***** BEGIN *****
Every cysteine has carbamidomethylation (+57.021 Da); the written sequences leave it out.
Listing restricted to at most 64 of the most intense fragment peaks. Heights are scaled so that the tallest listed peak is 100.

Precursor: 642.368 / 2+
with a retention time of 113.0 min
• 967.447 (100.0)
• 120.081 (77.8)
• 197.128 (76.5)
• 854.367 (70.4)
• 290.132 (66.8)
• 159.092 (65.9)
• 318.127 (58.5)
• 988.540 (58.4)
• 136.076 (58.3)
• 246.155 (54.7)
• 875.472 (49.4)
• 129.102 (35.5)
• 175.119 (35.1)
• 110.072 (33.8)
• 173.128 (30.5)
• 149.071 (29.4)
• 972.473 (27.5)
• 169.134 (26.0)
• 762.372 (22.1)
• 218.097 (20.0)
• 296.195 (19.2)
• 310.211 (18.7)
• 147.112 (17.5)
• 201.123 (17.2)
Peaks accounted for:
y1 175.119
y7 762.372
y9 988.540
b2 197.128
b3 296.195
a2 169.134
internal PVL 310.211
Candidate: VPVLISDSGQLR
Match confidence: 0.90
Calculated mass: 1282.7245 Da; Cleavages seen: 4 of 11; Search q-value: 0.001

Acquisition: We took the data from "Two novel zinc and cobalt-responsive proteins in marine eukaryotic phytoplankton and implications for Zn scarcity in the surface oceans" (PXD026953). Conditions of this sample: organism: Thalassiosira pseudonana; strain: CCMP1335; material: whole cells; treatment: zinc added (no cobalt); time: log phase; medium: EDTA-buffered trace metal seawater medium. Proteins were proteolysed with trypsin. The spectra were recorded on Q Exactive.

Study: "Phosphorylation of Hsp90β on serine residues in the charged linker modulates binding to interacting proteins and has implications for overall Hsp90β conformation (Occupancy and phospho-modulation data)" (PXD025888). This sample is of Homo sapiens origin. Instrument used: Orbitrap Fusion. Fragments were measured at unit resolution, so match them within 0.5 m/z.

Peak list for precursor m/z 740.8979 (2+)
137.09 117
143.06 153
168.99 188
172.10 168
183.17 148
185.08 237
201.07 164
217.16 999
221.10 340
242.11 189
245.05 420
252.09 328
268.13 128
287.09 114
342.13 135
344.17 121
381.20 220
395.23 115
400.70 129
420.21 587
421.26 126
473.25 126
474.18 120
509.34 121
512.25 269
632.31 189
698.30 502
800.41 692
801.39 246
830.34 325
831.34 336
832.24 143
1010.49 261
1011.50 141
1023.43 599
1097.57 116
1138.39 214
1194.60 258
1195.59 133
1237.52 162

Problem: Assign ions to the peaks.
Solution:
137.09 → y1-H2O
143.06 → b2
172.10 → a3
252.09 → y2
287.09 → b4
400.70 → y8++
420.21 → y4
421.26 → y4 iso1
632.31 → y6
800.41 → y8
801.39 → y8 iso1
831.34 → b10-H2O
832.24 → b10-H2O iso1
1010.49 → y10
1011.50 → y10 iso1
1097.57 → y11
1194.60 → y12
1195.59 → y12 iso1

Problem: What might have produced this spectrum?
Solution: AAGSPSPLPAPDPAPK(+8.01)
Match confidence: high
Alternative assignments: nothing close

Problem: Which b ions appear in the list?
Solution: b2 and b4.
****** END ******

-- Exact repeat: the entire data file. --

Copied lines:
Every cysteine has carbamidomethylation (+57.021 Da); the written sequences leave it out.
Listing restricted to at most 64 of the most intense fragment peaks. Heights are scaled so that the tallest listed peak is 100.

Precursor: 642.368 / 2+
with a retention time of 113.0 min
• 967.447 (100.0)
• 120.081 (77.8)
• 197.128 (76.5)
• 854.367 (70.4)
• 290.132 (66.8)
• 159.092 (65.9)
• 318.127 (58.5)
• 988.540 (58.4)
• 136.076 (58.3)
• 246.155 (54.7)
• 875.472 (49.4)
• 129.102 (35.5)
• 175.119 (35.1)
• 110.072 (33.8)
• 173.128 (30.5)
• 149.071 (29.4)
• 972.473 (27.5)
• 169.134 (26.0)
• 762.372 (22.1)
• 218.097 (20.0)
• 296.195 (19.2)
• 310.211 (18.7)
• 147.112 (17.5)
• 201.123 (17.2)
Peaks accounted for:
y1 175.119
y7 762.372
y9 988.540
b2 197.128
b3 296.195
a2 169.134
internal PVL 310.211
Candidate: VPVLISDSGQLR
Match confidence: 0.90
Calculated mass: 1282.7245 Da; Cleavages seen: 4 of 11; Search q-value: 0.001

Acquisition: We took the data from "Two novel zinc and cobalt-responsive proteins in marine eukaryotic phytoplankton and implications for Zn scarcity in the surface oceans" (PXD026953). Conditions of this sample: organism: Thalassiosira pseudonana; strain: CCMP1335; material: whole cells; treatment: zinc added (no cobalt); time: log phase; medium: EDTA-buffered trace metal seawater medium. Proteins were proteolysed with trypsin. The spectra were recorded on Q Exactive.

Study: "Phosphorylation of Hsp90β on serine residues in the charged linker modulates binding to interacting proteins and has implications for overall Hsp90β conformation (Occupancy and phospho-modulation data)" (PXD025888). This sample is of Homo sapiens origin. Instrument used: Orbitrap Fusion. Fragments were measured at unit resolution, so match them within 0.5 m/z.

Peak list for precursor m/z 740.8979 (2+)
137.09 117
143.06 153
168.99 188
172.10 168
183.17 148
185.08 237
201.07 164
217.16 999
221.10 340
242.11 189
245.05 420
252.09 328
268.13 128
287.09 114
342.13 135
344.17 121
381.20 220
395.23 115
400.70 129
420.21 587
421.26 126
473.25 126
474.18 120
509.34 121
512.25 269
632.31 189
698.30 502
800.41 692
801.39 246
830.34 325
831.34 336
832.24 143
1010.49 261
1011.50 141
1023.43 599
1097.57 116
1138.39 214
1194.60 258
1195.59 133
1237.52 162

Problem: Assign ions to the peaks.
Solution:
137.09 → y1-H2O
143.06 → b2
172.10 → a3
252.09 → y2
287.09 → b4
400.70 → y8++
420.21 → y4
421.26 → y4 iso1
632.31 → y6
800.41 → y8
801.39 → y8 iso1
831.34 → b10-H2O
832.24 → b10-H2O iso1
1010.49 → y10
1011.50 → y10 iso1
1097.57 → y11
1194.60 → y12
1195.59 → y12 iso1

Problem: What might have produced this spectrum?
Solution: AAGSPSPLPAPDPAPK(+8.01)
Match confidence: high
Alternative assignments: nothing close

Problem: Which b ions appear in the list?
Solution: b2 and b4.